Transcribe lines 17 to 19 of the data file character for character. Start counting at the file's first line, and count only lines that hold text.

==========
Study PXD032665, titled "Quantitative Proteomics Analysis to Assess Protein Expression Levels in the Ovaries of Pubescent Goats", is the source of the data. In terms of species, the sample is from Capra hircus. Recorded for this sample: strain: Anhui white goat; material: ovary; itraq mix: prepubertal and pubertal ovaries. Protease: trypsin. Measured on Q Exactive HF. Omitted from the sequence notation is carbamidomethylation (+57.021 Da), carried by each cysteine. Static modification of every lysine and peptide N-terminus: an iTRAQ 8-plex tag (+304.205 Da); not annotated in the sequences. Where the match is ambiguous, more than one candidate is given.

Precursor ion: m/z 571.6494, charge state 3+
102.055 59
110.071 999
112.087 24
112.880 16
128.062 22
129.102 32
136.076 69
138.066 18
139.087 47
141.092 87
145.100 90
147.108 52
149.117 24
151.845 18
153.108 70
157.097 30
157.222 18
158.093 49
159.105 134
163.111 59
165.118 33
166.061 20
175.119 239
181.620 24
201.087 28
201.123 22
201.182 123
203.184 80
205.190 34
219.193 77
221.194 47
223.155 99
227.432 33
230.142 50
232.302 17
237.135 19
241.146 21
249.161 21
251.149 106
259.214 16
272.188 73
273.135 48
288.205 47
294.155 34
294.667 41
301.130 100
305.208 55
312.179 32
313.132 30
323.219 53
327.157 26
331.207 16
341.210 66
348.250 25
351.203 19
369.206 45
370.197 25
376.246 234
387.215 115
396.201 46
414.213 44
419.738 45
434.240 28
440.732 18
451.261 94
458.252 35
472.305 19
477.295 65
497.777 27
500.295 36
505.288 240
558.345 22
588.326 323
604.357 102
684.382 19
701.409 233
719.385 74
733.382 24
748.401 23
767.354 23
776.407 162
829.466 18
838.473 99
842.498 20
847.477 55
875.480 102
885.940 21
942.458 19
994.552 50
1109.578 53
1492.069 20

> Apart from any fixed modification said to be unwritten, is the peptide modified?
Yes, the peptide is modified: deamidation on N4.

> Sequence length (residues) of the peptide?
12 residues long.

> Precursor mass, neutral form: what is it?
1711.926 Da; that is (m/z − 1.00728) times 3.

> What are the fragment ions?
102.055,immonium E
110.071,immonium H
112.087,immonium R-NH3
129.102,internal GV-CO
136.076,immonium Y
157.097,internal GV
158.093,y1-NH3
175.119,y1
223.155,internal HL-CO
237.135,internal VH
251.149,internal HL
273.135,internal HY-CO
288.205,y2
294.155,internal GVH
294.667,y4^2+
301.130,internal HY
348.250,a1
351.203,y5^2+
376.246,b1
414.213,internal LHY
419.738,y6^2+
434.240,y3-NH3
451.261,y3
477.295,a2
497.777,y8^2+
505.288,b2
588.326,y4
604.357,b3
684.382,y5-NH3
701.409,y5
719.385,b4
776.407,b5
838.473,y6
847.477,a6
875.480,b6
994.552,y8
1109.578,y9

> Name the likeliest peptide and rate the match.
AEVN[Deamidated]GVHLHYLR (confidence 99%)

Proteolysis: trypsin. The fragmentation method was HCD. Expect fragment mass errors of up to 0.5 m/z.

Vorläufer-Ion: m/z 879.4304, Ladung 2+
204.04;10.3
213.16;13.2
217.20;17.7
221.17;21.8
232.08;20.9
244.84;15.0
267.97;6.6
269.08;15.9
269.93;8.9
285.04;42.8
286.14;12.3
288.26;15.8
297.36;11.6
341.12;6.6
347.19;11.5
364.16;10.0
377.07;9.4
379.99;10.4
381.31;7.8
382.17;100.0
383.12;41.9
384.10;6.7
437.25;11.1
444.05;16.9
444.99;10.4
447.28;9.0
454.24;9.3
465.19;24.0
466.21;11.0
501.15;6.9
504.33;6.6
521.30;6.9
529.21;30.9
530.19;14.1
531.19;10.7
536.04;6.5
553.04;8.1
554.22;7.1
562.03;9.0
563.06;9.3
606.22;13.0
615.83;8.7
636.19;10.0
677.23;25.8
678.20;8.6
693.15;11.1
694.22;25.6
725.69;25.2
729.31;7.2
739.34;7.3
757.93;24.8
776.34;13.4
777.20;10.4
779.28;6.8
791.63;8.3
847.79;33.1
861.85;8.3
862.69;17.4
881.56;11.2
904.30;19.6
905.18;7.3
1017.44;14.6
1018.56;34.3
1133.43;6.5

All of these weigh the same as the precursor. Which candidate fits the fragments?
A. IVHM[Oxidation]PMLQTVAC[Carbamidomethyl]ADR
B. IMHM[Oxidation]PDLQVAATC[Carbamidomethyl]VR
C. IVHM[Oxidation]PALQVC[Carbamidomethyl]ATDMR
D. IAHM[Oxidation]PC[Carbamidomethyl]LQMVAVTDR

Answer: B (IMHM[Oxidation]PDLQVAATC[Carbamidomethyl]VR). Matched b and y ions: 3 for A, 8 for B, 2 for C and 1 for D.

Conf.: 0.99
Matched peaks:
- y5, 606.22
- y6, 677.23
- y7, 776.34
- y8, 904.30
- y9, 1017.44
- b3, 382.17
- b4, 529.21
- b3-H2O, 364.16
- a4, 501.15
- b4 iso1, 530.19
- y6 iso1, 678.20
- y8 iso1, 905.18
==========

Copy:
153.108 70
157.097 30
157.222 18